Healthy relationships are good for business. From meeting new clients to creating productive teams, most of us can agree on the importance of relationship building and networking. But sometimes it’s hard. We have bad days. We hit a brick wall with others. We suffer from self-doubt and the negative internal voice that keeps us down from making breakthroughs in building trust with others. We then rally and ask ourselves, how can we do better? How can we build better relationships with clients, employees, and team members?
The Giver Framework is a tool to help individuals and organizations learn how to understand people, build trust, help others in their moments of need, and ultimately, build better relationships. Lending from Maslow’s Hierarchy of Needs and extending the idea in Adam Grant’s book Give and Take, the framework operates on the theory that people act in specific ways because of their current needs. Using that as a foundation, the framework asserts that if we work to understand a person’s needs and can provide in their moment of need, we can earn trust and foster lasting, healthy relationships.
Three defining archetypes
Within the framework, three archetypes define people’s interactions and reactions, which can allow you to understand and determine their needs:
- The Giver: freely gives, wants everyone to win, ventures beyond parameters, and is less concerned with personal risks
- The Matcher: needs outside pressure to give, wants acclaim from others, is careful, and keeps score
- The Taker: satisfies immediate needs, wants to win, is cautious, and plays defense
Just as our needs fluctuate throughout a day, a month, or a year, our archetypes are fluid. I can be all three of these archetypes on any given day. For example, if I’m in a meeting and someone is discussing an organizational problem, I know how to solve it, and I don’t speak up, I’m not acting as a Giver at that moment. I may be acting more at the moment as a Matcher or Taker because I feel fearful. Or, I want to reduce the risk of harm from others as my goal is to gain their acceptance or receive mostly positive feedback on my ideas. I will only give them if it’s safe or when people have met me halfway there with a solution, or I sense their general agreement before I proceed with the idea.
How can I change that? The Giver archetype generally feels low risk or fear when offering gifts and ideas. At that moment, they desire to be a better human by helping others. A person experiencing a Giver moment wants others to do better and grow. The Giver mindset includes feelings of abundance and not scarcity. Any person can begin to practice making conscious decisions to act as a Giver as they go about their workday.
The Giver Framework is not just a theory, but a set of practices to act as the person who wants to help others in their moments of need. Here are three steps to enact it at your organization:
Find your purpose
Recently, we’ve seen a movement around purpose-driven lifestyles and organizations. It’s a movement founded on results. These organizations are driven toward purpose and doing good for others first, and data shows they do well as a result. Of course, it’s easier said than done. As an organization, what do you desire to do beyond making money?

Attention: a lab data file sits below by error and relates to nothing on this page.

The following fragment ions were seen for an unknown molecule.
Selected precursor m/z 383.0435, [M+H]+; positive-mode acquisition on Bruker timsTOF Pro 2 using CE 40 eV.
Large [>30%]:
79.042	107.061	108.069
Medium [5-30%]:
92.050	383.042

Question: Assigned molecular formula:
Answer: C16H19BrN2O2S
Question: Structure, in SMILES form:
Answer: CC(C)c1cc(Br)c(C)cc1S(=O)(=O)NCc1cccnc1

I work at a company that shares my point of view that our purpose as people, employees, and team members is to help others grow by giving back. Several years ago, we at Pariveda Solutions sat down and asked, ‘Beyond making money, what do we desire to do?’ We answered that we desired to learn always, coach more and give back. It’s our mantra, and it aligns with the Giver Framework.
ACTION: Ask your leaders and team members these questions. What is your purpose? Beyond making a profit, what do you desire?
Seek to understand
To help satisfy the needs of others, first, you must work to understand them. By better understanding people’s mindsets and actions, we can help grow them to their highest potential. This framework guides us to meet people in the moment and work to understand what is going on in the maze of their mind. Seek to understand and then give what they need in a way that is appropriate to that person. Meet them where they are. If I can do that, I could develop 50 new relationships this year. What if everyone at a company did the same? It could revolutionize an organization.
ACTION: Create strategies and practices to meet various everyday needs internally and with clients. Possible solutions include:
- Publicly thank people for their work. Create regular celebration moments in the smallest of team meetings to more significant events
- Intentionally learn about the passions of individuals, finding ways to support those
- Provide personal and professional development opportunities
Integrate a giver mindset.
Being a giver is a daily practice for the individual and the organization, and as such, the framework works best when embedded in your goals, strategic initiatives, and programs. It isn’t overt, but a culture change requiring an implementation process. The more trust we build with individuals, the more relationships we will have, and the more opportunities to co-create value will be generated.
ACTION: Create a culture change from the top down.
- Incorporate the giver mindset into your corporate goals and strategy
- Adapt hiring processes to encourage and attract those desiring to grow others through giving their time, thoughts, and ideas
- Create a formalized process to promote giver activities
- Create and publicize programs that give back along with the results of those programs
Is it about how much you’ve sold, or is it about how much you’ve helped others along their journey? I’d rather have more Giver moments. It’s not easy, though. Sometimes giving is the hardest thing to do, but I believe the implication is that I’ll increase my well-being, and my organization will do well because of it.